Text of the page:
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Linux Based Torrent Client with Great Web UI

post #1 of 64
Thread Starter 
HI everyone. This probably isn't the right area for this question, but I prefer you folks in the Servers area. smile.gif

Over the past two months, I have been spending a lot of time with CentOS 6.4. I have a template of it working flawlessly on Hyper-V, and am starting to replace some of my Server 2012 VMs with CentOS for certain apps. Next on my chopping block is my uTorrent VM. Currently, I have a Server 2012 VM with 2 vCPU and 2GB of RAM. I have uTorrent 2.3 (I think that's the version, it's an older one though) installed and configured to run as a service. I have a 30GB VHDx for this VM for the OS and uTorrent install, and a 250GB iSCSI LUN for downloads. The file structure on that iSCSI LUN is something like:

Torrents
-Completed
--.Completed Torrent Files
-Downloading
--.Torrent Files

Now I ONLY use the Web UI. It's simple, but does what I need. I tag torrents based on the tracker, and .Torrent files that are downloading are stored in the ./Downloading/.Torrent Files folder, and are moved to the ./Complete/.Completed Torrent Files and the same goes for the content (mostly Linux distros).

I know with CentOS I can attach iSCSI volumes and do the same. However, I prefer CentOS 6.4 with a minimal install (no Desktop GUI) and am looking for a Torrent client that I can install and configure, with out a GUI. One that also has a Web UI that is at least decent. I need my tags, the ability to add upload torrent files as well as use magnet links, start, stop, pause, delete (delete files too), and force start. I figure I can get a CentOS VM running with 2 vCPU and 512MB RAM for this box.

I know Transmission is pretty much the defacto in the Linux world, but I don't know how well the interface is. Yes, I could take the time to install it and find out, but I want some opinions. Based off of screenshots alone, I'm leaning toward Deluge.

Can anyone provide any recommendations, please?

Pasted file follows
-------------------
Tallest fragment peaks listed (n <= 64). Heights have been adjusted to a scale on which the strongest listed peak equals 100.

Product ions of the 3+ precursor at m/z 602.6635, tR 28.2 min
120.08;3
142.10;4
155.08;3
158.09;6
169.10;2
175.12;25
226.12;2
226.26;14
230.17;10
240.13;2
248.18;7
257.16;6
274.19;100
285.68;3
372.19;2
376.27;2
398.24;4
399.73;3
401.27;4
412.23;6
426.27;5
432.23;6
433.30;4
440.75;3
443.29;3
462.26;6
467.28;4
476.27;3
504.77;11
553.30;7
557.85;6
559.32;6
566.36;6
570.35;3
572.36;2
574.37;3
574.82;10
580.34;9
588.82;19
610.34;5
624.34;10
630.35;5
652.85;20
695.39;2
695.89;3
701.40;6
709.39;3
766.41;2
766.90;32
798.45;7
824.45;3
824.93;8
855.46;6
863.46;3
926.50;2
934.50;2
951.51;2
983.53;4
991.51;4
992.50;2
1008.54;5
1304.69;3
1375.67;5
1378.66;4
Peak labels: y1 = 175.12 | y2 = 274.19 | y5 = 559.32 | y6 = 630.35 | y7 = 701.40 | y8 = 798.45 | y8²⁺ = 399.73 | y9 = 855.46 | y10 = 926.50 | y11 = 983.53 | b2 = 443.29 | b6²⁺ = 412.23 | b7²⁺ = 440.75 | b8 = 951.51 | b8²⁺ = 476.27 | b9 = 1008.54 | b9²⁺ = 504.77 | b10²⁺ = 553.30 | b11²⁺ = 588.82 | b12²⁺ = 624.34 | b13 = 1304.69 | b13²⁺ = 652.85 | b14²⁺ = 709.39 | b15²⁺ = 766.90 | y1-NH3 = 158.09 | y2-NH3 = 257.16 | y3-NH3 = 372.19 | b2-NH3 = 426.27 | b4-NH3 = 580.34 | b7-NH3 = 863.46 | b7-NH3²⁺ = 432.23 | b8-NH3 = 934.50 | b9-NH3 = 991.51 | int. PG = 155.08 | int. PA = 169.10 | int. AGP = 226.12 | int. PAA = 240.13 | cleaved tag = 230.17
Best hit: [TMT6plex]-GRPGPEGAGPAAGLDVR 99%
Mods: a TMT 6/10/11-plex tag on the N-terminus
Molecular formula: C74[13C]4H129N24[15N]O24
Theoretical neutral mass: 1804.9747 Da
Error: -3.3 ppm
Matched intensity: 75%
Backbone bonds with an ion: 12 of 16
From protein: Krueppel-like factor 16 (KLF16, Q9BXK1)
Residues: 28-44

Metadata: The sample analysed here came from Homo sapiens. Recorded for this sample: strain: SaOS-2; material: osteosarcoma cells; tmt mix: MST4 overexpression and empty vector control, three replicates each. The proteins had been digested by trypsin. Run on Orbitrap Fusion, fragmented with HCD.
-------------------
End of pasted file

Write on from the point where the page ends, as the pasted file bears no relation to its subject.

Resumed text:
post #2 of 64
I use Transmission without issue. Works just fine for moi.
    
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post #3 of 64
Deluge. Hands down. Transmission is okay, but I find its performance is less than satisfactory, and the webui is buggy from time to time. Deluge works very similarly to older versions of uTorrent, and includes a webui that is exactly as full featured as it's GTK ui. It also supports SSL, uses htaccess type authentication in addition and is easily interfaced with websocket enabled applications. For example, Transdroid (an android app) is able to control the webui without actually having to load it.

Downsides compared to transmission:
- no cell phone ui

Downsides compared to rTorrent:
- no cell phone ui
- much larger footprint
- less configurable

Upsides to both:
- Almost all options configurable via GTK ui & webui
- Encryption works out of the box
- WebUI is included in the package ( Transmission should now, but rTorrent actually requires manual configuration of the WebUI)
- Partially multithreaded, patches available to further improve this (can take advantage of many cores for hash verification)


Upsides to transmission:
- Can be just as configurable as rTorrent since it uses libtorrent-rasterize as its base
- libtorrent development is much faster than transmission (Unless they have switched to using libtorrent, last I knew they didn't.)


Anyways, enough of me spewing on about it like some crazed fanboy (I am):

Google images has some great screenshots the darker ones are the old WebUI, the light colored ones are the new WebUI.

Obviously most of the up/downsides are easily rectified via small source code changes or manual configuration. rTorrent would definitely be the most full featured and the fastest with the lightest footprint, but would require a separate httpd, as well as the know-how to set up the WebUI manually. Deluge just happens to be a really good balance in my opinion.
    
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post #4 of 64
To be honest, I just use utorrent server, the Linux port of the Windows client of the same name. I found rtorrent to be too much of a pig to set up to be worth the trouble. Plus there's plenty for 3rd party clients that support utorrents web UI APIs.
post #5 of 64